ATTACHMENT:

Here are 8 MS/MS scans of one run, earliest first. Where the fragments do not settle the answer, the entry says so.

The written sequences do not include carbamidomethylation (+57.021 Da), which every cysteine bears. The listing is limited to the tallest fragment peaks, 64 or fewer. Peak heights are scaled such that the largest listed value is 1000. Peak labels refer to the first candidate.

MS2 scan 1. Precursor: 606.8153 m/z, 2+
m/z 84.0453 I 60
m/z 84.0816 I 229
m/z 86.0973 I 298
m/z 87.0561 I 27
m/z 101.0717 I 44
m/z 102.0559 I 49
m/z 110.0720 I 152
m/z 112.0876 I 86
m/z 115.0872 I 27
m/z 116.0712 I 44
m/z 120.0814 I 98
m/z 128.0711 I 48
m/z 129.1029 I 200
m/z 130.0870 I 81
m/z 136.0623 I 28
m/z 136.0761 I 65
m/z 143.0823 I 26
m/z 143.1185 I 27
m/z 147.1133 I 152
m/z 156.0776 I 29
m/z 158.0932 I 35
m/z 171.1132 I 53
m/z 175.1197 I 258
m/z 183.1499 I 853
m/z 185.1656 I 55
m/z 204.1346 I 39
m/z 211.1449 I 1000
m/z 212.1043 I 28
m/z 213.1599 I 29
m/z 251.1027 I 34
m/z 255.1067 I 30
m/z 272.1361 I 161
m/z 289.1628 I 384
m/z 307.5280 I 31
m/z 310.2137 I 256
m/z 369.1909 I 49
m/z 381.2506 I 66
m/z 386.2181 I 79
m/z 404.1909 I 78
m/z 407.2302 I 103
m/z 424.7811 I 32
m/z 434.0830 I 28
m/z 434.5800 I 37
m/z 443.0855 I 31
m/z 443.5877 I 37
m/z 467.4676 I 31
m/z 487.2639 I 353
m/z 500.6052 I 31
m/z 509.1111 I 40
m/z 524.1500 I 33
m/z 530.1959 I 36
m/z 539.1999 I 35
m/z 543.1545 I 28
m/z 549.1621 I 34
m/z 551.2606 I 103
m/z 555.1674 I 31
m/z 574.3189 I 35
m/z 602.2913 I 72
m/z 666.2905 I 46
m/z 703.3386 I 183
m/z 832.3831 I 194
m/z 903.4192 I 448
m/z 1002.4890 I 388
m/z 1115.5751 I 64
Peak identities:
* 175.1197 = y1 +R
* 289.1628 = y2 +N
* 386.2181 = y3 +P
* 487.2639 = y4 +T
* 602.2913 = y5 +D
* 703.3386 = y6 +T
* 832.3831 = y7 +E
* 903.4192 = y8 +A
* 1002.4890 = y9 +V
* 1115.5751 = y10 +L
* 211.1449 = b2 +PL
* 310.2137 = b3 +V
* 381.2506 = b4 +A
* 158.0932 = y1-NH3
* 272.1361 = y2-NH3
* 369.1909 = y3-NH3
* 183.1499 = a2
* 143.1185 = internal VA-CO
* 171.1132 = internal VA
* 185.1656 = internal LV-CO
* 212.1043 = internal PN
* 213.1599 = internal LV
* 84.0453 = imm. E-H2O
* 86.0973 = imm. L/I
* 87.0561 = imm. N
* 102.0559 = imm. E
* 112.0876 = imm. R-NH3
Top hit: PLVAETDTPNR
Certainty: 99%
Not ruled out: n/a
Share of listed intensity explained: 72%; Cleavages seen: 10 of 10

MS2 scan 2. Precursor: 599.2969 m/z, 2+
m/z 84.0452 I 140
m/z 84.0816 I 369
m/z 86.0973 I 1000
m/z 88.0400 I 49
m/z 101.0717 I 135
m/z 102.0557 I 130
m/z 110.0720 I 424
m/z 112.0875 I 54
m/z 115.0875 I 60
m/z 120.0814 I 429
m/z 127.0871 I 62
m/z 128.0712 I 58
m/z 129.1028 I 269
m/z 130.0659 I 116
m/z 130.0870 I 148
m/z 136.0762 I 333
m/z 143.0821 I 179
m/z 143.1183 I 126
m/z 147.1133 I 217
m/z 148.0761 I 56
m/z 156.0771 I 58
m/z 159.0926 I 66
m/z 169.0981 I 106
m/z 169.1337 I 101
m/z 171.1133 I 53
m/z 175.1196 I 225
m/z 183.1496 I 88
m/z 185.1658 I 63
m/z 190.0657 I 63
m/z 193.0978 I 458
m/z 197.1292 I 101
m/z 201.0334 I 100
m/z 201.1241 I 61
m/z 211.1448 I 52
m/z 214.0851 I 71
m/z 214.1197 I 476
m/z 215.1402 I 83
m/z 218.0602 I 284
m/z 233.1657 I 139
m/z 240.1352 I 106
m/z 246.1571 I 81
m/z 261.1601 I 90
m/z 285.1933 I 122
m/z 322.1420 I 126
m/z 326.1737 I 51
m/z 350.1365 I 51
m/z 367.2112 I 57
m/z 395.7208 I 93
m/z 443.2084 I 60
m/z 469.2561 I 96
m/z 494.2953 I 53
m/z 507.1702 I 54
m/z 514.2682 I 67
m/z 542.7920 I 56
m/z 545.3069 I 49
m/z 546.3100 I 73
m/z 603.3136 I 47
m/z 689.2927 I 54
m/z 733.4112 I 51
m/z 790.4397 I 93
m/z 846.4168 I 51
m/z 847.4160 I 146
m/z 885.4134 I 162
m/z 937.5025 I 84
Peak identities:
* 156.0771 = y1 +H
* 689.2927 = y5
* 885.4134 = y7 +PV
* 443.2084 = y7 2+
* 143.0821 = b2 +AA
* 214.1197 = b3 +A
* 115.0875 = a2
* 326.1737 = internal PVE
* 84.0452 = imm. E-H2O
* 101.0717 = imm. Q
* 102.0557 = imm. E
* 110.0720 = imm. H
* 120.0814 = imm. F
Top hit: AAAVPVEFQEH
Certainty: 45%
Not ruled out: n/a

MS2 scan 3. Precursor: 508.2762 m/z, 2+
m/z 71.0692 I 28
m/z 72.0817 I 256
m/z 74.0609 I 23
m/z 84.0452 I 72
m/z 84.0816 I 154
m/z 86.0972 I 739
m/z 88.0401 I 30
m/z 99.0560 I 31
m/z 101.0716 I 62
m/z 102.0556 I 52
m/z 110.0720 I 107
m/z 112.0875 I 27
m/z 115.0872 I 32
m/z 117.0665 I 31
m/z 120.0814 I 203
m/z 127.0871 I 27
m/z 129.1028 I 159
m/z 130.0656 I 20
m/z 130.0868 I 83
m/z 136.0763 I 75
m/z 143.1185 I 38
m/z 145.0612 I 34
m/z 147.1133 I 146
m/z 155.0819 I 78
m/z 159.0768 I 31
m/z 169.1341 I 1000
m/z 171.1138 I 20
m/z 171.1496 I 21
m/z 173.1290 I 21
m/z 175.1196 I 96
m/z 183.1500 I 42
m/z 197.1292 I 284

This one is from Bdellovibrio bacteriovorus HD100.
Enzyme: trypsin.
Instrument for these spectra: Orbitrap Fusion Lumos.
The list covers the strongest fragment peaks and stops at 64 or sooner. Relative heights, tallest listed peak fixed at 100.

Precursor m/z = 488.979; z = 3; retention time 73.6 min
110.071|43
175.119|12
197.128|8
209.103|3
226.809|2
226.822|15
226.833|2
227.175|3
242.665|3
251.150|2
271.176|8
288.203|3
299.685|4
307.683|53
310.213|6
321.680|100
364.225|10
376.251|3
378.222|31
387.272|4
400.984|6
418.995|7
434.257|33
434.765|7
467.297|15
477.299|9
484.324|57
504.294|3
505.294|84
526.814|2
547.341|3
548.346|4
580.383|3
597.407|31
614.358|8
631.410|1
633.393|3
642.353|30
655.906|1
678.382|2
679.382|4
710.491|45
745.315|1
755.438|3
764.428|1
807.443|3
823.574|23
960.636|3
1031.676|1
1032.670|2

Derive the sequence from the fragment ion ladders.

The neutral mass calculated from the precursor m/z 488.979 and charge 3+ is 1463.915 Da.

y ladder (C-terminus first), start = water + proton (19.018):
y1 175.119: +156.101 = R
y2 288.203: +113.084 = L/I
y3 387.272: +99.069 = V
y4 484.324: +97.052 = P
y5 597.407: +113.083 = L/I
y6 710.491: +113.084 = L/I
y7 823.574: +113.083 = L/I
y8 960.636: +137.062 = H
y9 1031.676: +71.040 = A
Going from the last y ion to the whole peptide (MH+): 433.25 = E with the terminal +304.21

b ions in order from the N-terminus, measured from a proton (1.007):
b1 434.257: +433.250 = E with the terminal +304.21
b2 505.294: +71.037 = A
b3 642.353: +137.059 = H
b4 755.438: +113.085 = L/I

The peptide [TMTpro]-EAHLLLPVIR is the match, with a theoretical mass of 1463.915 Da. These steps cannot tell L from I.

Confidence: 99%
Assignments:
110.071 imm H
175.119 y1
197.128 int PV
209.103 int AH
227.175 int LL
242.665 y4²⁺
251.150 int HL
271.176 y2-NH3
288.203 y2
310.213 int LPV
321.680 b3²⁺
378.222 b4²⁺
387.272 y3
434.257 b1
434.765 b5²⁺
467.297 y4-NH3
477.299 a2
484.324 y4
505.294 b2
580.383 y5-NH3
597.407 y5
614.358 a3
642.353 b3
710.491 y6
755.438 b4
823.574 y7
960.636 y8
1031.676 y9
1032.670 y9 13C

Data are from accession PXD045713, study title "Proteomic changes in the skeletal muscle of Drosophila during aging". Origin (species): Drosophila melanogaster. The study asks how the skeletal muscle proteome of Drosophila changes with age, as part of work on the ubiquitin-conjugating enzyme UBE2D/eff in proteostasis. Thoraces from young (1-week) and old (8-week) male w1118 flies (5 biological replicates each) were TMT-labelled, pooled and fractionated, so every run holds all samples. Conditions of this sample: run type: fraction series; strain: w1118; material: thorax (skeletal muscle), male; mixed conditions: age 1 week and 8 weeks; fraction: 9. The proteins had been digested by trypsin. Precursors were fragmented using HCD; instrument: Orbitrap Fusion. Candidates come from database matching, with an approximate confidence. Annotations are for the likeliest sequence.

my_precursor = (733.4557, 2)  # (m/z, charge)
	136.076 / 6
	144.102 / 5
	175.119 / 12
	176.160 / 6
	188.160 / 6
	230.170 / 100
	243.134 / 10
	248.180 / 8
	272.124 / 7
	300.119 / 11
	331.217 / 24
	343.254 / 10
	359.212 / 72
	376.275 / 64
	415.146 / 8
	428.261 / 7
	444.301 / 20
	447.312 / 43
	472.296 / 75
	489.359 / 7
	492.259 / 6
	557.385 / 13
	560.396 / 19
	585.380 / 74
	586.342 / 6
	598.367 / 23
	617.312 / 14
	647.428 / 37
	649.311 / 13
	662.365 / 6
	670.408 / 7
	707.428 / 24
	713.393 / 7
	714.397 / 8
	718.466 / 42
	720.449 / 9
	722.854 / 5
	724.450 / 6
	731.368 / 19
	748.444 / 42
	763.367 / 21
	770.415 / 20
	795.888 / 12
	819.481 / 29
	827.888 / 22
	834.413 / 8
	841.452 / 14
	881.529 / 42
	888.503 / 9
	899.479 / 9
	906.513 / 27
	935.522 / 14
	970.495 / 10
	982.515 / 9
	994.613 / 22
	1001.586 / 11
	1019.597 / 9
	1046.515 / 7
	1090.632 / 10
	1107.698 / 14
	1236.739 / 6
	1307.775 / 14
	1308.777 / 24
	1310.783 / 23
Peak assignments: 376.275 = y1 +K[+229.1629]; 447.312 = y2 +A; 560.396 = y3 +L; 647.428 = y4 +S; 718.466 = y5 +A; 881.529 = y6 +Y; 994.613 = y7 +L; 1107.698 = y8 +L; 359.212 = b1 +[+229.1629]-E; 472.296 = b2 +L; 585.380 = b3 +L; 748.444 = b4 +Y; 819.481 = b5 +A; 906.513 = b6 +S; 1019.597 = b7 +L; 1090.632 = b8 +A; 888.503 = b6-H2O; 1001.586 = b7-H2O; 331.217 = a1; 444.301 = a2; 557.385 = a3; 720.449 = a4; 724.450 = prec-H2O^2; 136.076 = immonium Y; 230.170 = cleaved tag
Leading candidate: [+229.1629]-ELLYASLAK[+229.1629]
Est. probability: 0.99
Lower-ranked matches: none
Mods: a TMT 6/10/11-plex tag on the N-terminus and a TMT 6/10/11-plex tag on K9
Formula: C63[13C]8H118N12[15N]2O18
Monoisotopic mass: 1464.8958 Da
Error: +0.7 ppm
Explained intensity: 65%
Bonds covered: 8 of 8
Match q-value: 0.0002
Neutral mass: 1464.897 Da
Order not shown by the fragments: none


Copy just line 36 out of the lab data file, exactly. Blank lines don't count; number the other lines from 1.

m/z 289.1628 I 384